During the month of August The Disability Workshop Development Enterprise (DWDE), a non-profit organisation, is to be found in malls in Durban and Port Elizabeth offering the busy shoppers a coffee break while chatting about the many benefits for companies in employing people with disabilities and the services DWDE offers to employers and people with disabilities.
The awareness events are part of the 2% Employment Campaign which DWDE launched in 2013 across South Africa with an associated target of employment of 1200 people with disabilities in the open labour market. The 2% Employment Campaign is a partnership between DWDE, the Jobs Fund, administered by the Development Bank of Southern Africa and the United Nations Special Rapporteur on Disability.
The DWDE Chief Executive Ofﬁcer Ms Undere Deglon explains the need for such a campaign: “We understand business concerns about the risks of employing ﬁrst-time job seekers. Based on years of experience and lessons from other countries, we have developed a model to source, develop and place unemployed persons with disabilities into entry-level positions for the ﬁrst time in their lives. We can make this happen through member companies who join us in the battle against unemployment. DWDE can successfully supply motivated and dedicated employees from this previously untapped sector of the South African market of talent pool”.
DWDE can source and train candidates for any type of entry- level position. These include call centre agents, cashiers, shop assistants, customer service agents, packers, cleaners, hotel and kitchen staff and can help companies to meet their employment equity target of 2% of their workforce comprising persons with disabilities.
Shuaib Chalklen, the UN Special Rapporteur on Disability, says he is supporting the campaign because of DWDE’s “commitment to the employment of people with disabilities and because it supports the government of South Africa to ensure that 2% of the workforce comprise of people with disabilities”.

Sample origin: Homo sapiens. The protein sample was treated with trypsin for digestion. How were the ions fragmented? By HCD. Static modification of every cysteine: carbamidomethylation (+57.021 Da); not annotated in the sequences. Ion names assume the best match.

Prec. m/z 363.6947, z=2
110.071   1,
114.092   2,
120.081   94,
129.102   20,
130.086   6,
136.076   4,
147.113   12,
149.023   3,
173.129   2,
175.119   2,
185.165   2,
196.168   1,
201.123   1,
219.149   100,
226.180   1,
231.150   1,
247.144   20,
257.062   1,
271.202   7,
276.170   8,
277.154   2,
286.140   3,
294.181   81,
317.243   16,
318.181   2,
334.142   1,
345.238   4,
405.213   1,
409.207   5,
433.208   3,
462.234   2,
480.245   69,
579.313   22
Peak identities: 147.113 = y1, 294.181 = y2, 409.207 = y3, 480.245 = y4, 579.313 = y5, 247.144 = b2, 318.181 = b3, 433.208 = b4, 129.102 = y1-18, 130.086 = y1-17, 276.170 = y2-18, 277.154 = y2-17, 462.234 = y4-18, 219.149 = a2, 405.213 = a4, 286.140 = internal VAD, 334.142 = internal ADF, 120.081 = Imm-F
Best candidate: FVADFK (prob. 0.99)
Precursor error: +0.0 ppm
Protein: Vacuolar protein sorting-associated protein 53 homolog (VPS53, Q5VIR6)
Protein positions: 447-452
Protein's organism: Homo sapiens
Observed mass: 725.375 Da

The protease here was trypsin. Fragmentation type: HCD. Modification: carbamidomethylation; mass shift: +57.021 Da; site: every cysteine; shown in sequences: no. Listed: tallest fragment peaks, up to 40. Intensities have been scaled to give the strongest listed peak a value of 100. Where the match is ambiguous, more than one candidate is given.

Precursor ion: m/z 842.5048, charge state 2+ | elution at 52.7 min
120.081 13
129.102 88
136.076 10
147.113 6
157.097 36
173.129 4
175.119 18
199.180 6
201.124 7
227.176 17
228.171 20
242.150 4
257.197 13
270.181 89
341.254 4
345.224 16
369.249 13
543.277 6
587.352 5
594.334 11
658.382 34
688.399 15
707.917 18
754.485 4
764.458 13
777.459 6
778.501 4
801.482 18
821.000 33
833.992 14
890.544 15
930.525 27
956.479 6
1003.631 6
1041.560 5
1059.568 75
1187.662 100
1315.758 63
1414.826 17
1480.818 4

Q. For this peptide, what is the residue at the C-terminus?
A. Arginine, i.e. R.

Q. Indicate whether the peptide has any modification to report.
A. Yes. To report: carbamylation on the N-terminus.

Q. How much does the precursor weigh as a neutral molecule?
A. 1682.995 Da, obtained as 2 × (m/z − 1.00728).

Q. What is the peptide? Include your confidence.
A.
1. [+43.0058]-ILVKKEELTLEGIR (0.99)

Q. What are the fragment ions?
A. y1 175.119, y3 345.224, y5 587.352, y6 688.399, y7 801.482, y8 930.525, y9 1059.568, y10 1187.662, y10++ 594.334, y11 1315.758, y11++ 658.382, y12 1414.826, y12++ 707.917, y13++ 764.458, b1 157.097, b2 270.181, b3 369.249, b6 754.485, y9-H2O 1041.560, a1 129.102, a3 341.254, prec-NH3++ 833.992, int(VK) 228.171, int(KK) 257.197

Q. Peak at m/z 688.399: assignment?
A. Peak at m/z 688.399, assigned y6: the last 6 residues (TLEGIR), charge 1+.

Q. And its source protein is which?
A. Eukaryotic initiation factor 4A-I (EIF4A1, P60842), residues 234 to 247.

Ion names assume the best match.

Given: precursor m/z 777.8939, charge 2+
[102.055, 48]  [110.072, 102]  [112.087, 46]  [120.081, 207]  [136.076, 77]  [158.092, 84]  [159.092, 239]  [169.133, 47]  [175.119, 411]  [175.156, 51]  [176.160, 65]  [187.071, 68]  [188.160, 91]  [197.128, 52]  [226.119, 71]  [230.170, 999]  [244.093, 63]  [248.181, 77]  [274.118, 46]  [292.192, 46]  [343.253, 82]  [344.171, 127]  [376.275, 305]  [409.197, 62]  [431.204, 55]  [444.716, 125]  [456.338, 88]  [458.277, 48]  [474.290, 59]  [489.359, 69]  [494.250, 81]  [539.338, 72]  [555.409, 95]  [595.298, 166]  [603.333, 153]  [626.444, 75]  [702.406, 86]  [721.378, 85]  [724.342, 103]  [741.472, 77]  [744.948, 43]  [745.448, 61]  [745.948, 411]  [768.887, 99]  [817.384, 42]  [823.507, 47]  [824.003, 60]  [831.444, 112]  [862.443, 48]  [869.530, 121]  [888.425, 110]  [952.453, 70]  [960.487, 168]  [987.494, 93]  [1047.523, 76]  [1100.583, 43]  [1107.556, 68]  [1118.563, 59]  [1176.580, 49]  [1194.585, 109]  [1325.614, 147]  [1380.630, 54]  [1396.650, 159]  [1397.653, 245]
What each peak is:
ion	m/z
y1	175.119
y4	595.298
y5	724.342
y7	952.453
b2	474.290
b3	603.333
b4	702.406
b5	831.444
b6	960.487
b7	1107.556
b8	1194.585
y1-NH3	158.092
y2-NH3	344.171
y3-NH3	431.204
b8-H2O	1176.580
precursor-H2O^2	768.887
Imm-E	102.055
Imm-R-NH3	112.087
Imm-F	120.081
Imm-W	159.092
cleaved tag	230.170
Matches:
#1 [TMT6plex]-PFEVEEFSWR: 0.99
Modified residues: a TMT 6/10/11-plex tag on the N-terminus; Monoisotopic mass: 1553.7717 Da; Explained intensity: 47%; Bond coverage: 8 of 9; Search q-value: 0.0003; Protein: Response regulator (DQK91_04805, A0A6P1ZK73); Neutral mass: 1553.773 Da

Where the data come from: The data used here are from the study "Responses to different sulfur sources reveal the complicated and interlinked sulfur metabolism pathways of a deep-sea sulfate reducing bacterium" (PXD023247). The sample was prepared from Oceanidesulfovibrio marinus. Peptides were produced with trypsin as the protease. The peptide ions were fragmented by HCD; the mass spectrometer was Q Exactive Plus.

“Employment of people with disabilities is a key indicator of the successful integration of people with disabilities in society,” says Chalklen. “The overall aim of the DWDE campaign is to ensure real jobs for persons with disabilities and this is a huge challenge and a good reason for us all to collectively support DWDE and to use this opportunity that the campaign presents.”
People are however still not aware of the possibilities which exist within the workforce of people with disabilities and that organisations like DWDE are available to support employers and employees for a long lasting meaningful employment relationship. Therefore, DWDE has taking the 2% Employment Campaign on the road and are meeting people face-to-face in public spaces with DWDE Employment Advisors and Candidates available to provide information and answer any questions over a nice cup of coffee. With this DWDE is changing views on disabilities and showing that people with disabilities are ready to go beyond boundaries set by other people’s perceptions.
DWDEs next stand will be at the Moffett on Main mall in Port Elizabeth on the 30th August. Swallow & Co will be making artisan Barista coffee.